TaxCorporate TaxRevenue enforces gear up for international tax swoop

Revenue enforces gear up for international tax swoop

Companies with US listings have been warned that they could face a swoop from international tax authorities for detailed documentation outlining uncertain and risky tax positions

The documentation, which is compiled to adhere to a new US accounting
standard known as FIN 48, is believed to have attracted the interest of the US’s
Internal Revenue Service and other revenue bodies.

Advisers have warned that HM Revenue & Customs could also start asking
for paperwork.

‘Tax authorities obviously know that FIN 48 exists. They are aware that
companies now have detailed documentation about what’s in their tax reserve and
where their uncertain tax positions are.

‘Obviously any tax inspector would be very interested to get hold of those
papers,’ said Jeremy Curd, a senior tax manager at PricewaterhouseCoopers.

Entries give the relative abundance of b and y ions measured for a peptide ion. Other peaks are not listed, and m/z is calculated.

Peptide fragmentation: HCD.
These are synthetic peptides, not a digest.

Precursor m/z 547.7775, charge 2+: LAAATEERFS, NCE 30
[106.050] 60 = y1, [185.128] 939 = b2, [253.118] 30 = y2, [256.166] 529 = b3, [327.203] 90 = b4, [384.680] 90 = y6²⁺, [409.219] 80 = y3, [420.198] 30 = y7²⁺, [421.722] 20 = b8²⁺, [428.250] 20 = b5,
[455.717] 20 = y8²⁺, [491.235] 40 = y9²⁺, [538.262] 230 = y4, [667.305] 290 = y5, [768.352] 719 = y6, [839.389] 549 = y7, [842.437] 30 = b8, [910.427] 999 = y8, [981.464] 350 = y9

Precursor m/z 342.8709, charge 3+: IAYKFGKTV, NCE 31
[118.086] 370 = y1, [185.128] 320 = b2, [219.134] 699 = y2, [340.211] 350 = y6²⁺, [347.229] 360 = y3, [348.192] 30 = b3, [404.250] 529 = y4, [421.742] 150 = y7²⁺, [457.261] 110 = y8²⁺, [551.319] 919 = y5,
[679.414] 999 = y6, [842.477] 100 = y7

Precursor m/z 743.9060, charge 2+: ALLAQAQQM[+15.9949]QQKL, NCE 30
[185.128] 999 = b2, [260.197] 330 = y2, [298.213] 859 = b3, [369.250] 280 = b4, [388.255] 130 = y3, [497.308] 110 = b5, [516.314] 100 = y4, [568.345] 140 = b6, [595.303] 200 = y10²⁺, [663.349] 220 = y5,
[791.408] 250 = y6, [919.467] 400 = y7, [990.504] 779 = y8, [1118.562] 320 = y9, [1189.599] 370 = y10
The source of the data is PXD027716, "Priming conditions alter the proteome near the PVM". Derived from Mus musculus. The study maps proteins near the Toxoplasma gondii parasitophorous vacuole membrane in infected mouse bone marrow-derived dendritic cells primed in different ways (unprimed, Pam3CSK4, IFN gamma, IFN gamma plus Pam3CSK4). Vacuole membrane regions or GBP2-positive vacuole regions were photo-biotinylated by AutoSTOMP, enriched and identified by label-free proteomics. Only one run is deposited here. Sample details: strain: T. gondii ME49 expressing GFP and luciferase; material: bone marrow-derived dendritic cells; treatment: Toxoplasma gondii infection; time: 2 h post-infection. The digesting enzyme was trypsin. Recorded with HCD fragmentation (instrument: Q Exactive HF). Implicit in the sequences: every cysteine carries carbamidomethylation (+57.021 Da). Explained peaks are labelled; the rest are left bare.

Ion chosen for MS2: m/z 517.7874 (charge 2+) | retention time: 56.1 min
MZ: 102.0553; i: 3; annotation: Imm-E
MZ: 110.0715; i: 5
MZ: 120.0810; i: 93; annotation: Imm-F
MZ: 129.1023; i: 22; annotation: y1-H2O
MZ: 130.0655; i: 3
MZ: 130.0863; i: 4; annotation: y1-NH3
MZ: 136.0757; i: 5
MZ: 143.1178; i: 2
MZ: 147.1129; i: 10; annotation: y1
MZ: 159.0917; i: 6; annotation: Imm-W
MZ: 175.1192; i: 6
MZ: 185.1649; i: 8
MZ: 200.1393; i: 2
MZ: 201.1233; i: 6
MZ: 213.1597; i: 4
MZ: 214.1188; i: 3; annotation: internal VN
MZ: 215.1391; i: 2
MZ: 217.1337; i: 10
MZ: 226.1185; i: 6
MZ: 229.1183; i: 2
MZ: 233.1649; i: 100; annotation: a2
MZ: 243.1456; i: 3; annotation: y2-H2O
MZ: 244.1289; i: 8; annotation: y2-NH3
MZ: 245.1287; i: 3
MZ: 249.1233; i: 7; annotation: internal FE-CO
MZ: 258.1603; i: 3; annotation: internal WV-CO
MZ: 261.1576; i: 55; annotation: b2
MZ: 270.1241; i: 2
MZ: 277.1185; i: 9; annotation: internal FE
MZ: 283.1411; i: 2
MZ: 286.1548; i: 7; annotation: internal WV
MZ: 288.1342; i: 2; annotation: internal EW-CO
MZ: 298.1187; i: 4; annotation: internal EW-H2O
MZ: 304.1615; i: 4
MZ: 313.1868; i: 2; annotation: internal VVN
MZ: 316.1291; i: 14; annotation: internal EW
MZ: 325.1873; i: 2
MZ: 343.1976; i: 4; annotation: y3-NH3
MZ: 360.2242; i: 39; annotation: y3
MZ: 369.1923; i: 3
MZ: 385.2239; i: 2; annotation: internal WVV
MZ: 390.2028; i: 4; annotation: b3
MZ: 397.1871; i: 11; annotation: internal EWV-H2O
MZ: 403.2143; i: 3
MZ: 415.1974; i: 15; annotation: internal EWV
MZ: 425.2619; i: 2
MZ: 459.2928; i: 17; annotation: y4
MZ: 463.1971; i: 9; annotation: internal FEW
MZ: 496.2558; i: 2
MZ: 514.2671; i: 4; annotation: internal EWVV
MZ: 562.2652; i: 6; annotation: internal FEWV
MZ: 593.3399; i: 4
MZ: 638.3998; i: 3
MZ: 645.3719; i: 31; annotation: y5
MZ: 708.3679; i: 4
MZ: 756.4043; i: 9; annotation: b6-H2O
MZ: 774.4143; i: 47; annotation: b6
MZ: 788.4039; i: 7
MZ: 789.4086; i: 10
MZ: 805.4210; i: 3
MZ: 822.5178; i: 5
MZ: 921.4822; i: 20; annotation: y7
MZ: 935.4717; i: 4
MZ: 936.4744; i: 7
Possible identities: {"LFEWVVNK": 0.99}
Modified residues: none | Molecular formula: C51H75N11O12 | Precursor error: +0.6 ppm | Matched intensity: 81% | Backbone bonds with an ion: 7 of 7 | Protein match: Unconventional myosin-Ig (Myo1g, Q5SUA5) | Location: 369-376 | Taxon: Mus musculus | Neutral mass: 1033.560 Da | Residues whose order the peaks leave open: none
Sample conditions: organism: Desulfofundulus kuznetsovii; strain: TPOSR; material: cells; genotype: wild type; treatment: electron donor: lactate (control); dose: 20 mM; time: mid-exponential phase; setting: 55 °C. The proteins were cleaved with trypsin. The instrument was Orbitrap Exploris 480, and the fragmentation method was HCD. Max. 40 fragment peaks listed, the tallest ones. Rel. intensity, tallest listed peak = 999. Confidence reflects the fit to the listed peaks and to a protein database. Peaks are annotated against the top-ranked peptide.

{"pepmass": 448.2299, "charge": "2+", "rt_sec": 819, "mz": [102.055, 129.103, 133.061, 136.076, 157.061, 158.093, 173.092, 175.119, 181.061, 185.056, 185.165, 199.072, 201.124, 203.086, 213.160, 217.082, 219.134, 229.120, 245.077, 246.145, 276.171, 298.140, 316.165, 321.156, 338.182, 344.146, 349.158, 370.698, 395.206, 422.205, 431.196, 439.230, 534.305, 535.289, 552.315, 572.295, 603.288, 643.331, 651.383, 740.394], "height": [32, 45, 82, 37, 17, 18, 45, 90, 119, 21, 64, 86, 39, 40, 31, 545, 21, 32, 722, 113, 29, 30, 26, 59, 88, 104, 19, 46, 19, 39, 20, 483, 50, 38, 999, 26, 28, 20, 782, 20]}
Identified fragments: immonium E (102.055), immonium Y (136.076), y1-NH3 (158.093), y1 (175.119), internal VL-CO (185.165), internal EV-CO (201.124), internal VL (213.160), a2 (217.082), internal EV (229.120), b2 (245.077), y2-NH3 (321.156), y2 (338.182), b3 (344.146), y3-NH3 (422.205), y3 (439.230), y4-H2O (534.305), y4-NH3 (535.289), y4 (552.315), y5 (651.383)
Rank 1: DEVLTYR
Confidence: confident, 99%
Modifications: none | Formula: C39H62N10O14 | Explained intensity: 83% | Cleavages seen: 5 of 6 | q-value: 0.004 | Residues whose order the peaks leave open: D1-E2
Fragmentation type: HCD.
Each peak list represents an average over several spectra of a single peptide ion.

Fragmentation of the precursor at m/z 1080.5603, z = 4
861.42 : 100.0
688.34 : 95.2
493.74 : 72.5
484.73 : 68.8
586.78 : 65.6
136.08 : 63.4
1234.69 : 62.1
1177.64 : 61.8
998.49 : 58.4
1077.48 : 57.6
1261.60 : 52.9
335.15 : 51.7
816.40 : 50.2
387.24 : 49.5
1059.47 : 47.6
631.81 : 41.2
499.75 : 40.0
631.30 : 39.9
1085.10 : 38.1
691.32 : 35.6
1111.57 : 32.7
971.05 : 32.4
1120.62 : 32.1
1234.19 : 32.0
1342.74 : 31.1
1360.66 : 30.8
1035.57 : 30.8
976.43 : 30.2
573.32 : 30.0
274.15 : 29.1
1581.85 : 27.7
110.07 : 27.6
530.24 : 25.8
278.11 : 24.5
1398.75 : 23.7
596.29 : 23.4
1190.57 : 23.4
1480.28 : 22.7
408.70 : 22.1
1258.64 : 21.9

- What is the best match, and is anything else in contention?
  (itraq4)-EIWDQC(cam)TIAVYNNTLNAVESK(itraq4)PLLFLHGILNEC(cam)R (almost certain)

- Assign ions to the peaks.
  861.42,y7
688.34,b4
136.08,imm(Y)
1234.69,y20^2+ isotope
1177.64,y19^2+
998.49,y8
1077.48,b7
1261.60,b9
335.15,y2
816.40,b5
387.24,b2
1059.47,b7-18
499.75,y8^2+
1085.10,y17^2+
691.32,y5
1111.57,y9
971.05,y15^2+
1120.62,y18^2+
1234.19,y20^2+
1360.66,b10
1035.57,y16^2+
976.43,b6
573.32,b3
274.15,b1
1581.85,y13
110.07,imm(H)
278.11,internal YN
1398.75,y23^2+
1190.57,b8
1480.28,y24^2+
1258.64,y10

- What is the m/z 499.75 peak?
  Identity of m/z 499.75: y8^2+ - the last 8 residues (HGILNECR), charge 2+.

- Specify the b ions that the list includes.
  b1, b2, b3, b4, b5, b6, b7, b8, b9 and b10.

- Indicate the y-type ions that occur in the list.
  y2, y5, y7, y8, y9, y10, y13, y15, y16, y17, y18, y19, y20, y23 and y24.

In some regions revenue authorities have already demanded and received access
to FIN 48 documentation, increasing fears among companies that HMRC and the IRS
will soon do the same, or that regions will share details they have accessed.

‘If you look around the world we know of examples of companies that have been
asked for tax reserve papers and have given them over. We have to be concerned
about how tax authorities share that information and whether it can get back
into the UK,’ Curd said.

FIN 48, which became mandatory in December 2006, requires companies that file
US GAAP accounts to disclose any uncertain tax positions in their financial
statements.

Companies such as Cadbury Schweppes, Vodafone and GlaxoSmithKline, are now
required to make detailed disclosures of their tax positions under FIN 48.

The standard has been praised by tax activists, who believe that following
the $3.4bn (£1.8bn) settlement GSK made with the IRS and Vodafone’s £2bn dispute
with HMRC, it is essential for shareholders to have a clear picture of tax
plans.

Although FIN 48 currently only applies to UK companies listed in the US, the
IASB is currently considering drafting a similar standard. An HMRC spokesman
said the taxman was interested in learning about sources of information used by
tax authorities around the world to help identify potential cases of evasion or
avoidance.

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